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Government Forced to Pay $345,000 to Man Arrested for Taking These Pictures

Nothing is more satisfying than seeing a bully get his comeuppance.

For most Americans, watching a defenseless victim land a devastating blow against a bully who’s been the bane of their existence sends chills up the spine.

Which is why the following story is so uplifting – a local government was forced to pay $345,000 to a man who was arrested for simply taking pictures.

When it comes to taking pictures in America, it’s generally permitted on public property. However, taking photos on private property may be an issue if it involves trespassing or the owner doesn’t like it.

As for journalists, those freedoms usually extend further.

That’s why it came as a complete shock to Avi Adelman when he was arrested by a Dallas transit police officer for taking photos of city paramedics who were treating an overdose victim.

You see, Adelman is a freelance journalist and photographer, which means he’s not technically a journalist, but a journalist who operates as a private citizen while on public property.

So, if anything, Adelman should have had “double protection.”

Still, Adelman was arrested by DART (Dallas Area Rapid Transit) officer, Stephanie Branch, for supposedly violating DART’s trespassing provisions.

Branch also told investigators that various other things had taken place during the arrest, but it was later determined to be a lie.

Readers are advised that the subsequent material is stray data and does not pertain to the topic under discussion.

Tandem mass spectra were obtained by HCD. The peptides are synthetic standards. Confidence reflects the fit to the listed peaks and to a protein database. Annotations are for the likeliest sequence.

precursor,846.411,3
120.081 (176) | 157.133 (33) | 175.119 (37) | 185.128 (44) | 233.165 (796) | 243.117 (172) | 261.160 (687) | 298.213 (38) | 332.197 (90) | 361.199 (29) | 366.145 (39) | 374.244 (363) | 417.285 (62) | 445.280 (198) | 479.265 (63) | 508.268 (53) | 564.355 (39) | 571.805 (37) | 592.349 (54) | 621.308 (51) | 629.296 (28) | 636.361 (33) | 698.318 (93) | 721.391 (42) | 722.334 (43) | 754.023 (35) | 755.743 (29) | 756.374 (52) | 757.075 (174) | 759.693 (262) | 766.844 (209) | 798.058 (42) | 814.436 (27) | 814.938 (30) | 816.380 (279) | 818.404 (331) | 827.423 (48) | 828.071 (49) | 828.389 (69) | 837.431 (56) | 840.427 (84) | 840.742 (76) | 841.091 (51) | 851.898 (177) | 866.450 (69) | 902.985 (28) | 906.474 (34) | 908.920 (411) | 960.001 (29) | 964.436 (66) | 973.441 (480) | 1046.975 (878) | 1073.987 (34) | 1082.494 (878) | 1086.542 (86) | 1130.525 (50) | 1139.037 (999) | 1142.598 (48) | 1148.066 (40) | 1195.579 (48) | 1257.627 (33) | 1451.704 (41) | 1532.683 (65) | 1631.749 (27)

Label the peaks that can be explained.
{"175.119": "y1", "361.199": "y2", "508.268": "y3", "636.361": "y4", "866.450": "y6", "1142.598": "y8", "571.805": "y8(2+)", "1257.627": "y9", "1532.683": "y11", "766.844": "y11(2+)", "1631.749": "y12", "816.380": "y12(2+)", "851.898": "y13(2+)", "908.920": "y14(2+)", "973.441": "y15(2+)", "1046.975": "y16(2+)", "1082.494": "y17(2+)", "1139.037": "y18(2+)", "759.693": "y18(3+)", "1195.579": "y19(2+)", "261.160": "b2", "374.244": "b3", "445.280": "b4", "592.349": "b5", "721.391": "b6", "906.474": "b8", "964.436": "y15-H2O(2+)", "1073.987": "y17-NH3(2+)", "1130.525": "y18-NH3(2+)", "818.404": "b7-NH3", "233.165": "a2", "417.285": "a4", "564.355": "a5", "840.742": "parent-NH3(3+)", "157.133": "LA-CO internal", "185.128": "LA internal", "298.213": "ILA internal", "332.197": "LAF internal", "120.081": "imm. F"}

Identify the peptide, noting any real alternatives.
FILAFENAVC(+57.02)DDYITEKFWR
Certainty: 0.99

And it was those falsehoods that ended up qualifying Adelman for immunity and requiring the city to cut him a check for $345,000.

This isn’t just a win for Adelman – it’s a win for private citizens

and independent journalists everywhere.

During the investigation into Adelman’s arrest (which meant he was subjected to a 24-hour lockup), it was determined that not only was the reason for his arrest built on lies, his arrest was in violation of DART’s own policies!

A federal judge ruling on the case said that since DART’s updated policy allows anyone to take pictures on their property as long as it doesn’t “interfere with transportation or public safety activity,” that Adelman was well within his rights to take pictures.

Branch, on the other hand, thought since she had been out on sick leave at the time the policy was updated, she could plead ignorance.

However, as Reason.com reported:

The 5th Circuit pointedly rejected Branch’s excuse that she was not familiar with that policy, which was adopted while she was on sick leave. “Branch’s mistake was not reasonable,” the court said in a footnote. ; She didn’t misinterpret an unclear policy or law; she simply failed to learn about DART’s updated policy. And ‘an officer can gain no Fourth Amendment advantage through a sloppy study of the laws [s]he is duty-bound to enforce.'”

Usually when an abuse of power like this occurs, the government does whatever they can to protect their own.

In this case, Dallas’s court system, as well as their transit system, actually cares more about justice and accountability.

It’s refreshing to see justice served and the government reigned in.

It’s just too bad it’s taxpayer money that Adelman will receive. That’s why we should strive to make sure our public servants do not let power go to their heads.

 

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